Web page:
This was something necessarily culled from a work-in-progress that I liked but which is too much of a tangent to be worth keeping. Clipped and posted here for posterity.
Explaining his theory of the unconscious mind in his 1923 work, The Ego and the Id, Sigmund Freud deploys an analogy of a man on horseback to describe the relationship between his titular arenas of the mind.
“The functional importance of the ego is manifested,” he writes, “in the fact that normally control over the approaches to motility devolves upon it.” This is to say that we often assign ourselves agency based on our self-consciousness of our own willpower. Operating as the go-between for the id and the superego, the agency of the ego is assumed to all powerful and reasonable. “Thus in its relation to the id”, Freud continues, the ego “is like a man on horseback, who has to hold in check the superior strength of the horse; with this difference, that the rider tries to do so with his own strength whilst the ego uses borrowed forces.” Furthering the analogy, however, Freud notes that this relationship is not so one-sided. He write: “Often a rider, if he is not to be parted from his horse, is obliged to guide it where it wants to go; so in the same way the ego is in the habit of transforming the id’s will into action as if it were its own.” 
Accelerationism, innately concerned with the relationship between desire and capitalism, updates this analogy for now. Here, the ego and the id are scaled upwards, with society and capitalism fulfilling their respective roles.
With this in mind, we might transform the rider and his horse into the appropriately post-Fordist figure of a driver and his car. The analogy finds itself further complicated, however.
Here we find the raw id-engine buried under the superficial gleam of all the latest mod cons. Accelerationism, then, takes seriously the possibilities afforded to the modern subject by the intrusion of an accelerating technological progressivism upon the psyche. To get where we want to go, is it necessary that we strip back the shell of modernity in which we are encased? Not really. But we nonetheless have a responsibility to better understand our relationship to the machine in which we find ourselves inside.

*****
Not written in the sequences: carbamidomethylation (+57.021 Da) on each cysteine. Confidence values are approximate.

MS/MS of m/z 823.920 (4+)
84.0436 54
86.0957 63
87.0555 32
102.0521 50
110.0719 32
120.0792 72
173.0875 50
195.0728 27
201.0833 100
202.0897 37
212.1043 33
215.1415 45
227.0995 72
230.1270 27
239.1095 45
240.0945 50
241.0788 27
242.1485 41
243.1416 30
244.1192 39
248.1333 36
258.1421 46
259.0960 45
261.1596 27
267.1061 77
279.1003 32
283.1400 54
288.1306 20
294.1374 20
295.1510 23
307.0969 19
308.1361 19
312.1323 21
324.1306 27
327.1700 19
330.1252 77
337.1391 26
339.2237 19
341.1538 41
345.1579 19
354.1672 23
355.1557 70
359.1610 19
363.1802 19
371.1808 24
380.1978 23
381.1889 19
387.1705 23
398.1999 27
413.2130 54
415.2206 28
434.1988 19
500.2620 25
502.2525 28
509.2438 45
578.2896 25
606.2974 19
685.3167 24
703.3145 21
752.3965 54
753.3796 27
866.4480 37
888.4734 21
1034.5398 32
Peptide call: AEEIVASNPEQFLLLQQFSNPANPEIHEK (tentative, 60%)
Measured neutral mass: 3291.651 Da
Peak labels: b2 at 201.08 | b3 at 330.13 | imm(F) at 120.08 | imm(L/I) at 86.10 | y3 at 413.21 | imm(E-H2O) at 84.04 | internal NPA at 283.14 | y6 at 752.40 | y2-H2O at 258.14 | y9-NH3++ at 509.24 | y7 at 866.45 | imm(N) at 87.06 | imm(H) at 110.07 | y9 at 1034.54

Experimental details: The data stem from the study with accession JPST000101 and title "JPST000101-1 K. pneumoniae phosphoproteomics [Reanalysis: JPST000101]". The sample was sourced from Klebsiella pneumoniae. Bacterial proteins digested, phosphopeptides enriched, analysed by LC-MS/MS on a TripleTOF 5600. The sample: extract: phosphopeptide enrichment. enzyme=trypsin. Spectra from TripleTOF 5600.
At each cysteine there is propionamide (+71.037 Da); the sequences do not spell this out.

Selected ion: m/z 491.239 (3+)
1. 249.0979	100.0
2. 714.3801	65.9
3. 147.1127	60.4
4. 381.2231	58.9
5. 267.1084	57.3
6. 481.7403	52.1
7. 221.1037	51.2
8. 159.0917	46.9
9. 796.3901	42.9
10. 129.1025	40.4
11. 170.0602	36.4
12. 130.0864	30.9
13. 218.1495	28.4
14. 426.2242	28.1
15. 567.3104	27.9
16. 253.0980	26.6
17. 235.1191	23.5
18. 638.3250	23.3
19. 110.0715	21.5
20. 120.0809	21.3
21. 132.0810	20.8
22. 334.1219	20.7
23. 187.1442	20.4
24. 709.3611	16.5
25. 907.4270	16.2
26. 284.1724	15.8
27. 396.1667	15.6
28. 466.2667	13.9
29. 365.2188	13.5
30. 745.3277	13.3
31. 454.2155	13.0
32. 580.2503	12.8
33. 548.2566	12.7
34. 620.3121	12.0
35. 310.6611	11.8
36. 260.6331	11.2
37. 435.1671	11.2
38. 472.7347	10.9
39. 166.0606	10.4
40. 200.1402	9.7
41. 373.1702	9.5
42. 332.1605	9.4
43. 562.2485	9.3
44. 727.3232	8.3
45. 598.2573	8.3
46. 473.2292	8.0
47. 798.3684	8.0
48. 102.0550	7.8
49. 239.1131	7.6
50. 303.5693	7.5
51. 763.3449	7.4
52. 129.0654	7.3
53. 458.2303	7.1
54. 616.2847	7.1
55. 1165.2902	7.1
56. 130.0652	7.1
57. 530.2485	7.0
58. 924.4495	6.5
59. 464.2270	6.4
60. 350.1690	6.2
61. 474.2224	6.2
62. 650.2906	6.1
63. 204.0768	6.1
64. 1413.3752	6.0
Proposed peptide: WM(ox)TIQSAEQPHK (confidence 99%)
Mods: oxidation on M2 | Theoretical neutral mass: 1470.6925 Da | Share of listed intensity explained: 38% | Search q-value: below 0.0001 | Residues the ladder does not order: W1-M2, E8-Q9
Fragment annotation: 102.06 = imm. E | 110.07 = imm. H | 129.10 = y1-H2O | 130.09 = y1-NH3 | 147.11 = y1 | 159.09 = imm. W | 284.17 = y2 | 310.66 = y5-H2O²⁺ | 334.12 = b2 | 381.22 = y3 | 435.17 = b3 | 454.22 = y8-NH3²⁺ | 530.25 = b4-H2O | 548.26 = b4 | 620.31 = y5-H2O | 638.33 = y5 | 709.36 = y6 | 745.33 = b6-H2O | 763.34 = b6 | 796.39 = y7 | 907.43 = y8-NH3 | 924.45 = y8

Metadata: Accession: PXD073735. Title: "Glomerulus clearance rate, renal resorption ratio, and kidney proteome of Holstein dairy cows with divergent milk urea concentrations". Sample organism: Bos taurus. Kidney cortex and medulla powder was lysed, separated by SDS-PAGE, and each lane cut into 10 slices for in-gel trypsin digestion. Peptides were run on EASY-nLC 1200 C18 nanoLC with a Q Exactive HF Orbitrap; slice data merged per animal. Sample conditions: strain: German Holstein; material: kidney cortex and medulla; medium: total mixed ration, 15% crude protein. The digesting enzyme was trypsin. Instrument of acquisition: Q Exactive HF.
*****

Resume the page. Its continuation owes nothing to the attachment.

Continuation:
In this sense, accelerationism poses the same questions that J.G Ballard did when he wrote his novel, Crash. Writing a new introduction to the novel in 1995, Ballard couldn’t be more explicit. He presents his reader with a number of rhetorical questions:
Do we see, in the car crash, a sinister portent of a nightmare marriage between sex and technology? Will modern technology provide us with hitherto undreamed-of means for tapping our own psychopathologies? Is this harnessing of our innate perversity conceivably of benefit to us? Is there some deviant logic unfolding more powerfully than that provided by reason?
The role of accelerationism today is not to fetishise this relationship — as was the case with Ballard too, who emphases the fact that, for him, “the novel has a political role quite apart from its sexual content”. Instead, it becomes a bridge on which these questions become as pertinent to the mundane perversity of the job centre as they are to the Cronenbergian hyperviolence of a vaginated automobile.
Accelerationism necessarily plunders the space in between and asks: “Where next?”
 We might note here that, just as Fisher suggested, this was Spinoza’s view of “the emotions” also. As Spinoza writes in the Ethics:
we do not have absolute sovereignty over [the emotions]. The Stoics however thought that they depended absolutely on our will and that we could have absolute sovereignty over them. But they were compelled by refractory experience rather than by their principles to admit that a good deal of practice and effort are also required to restrain and govern them.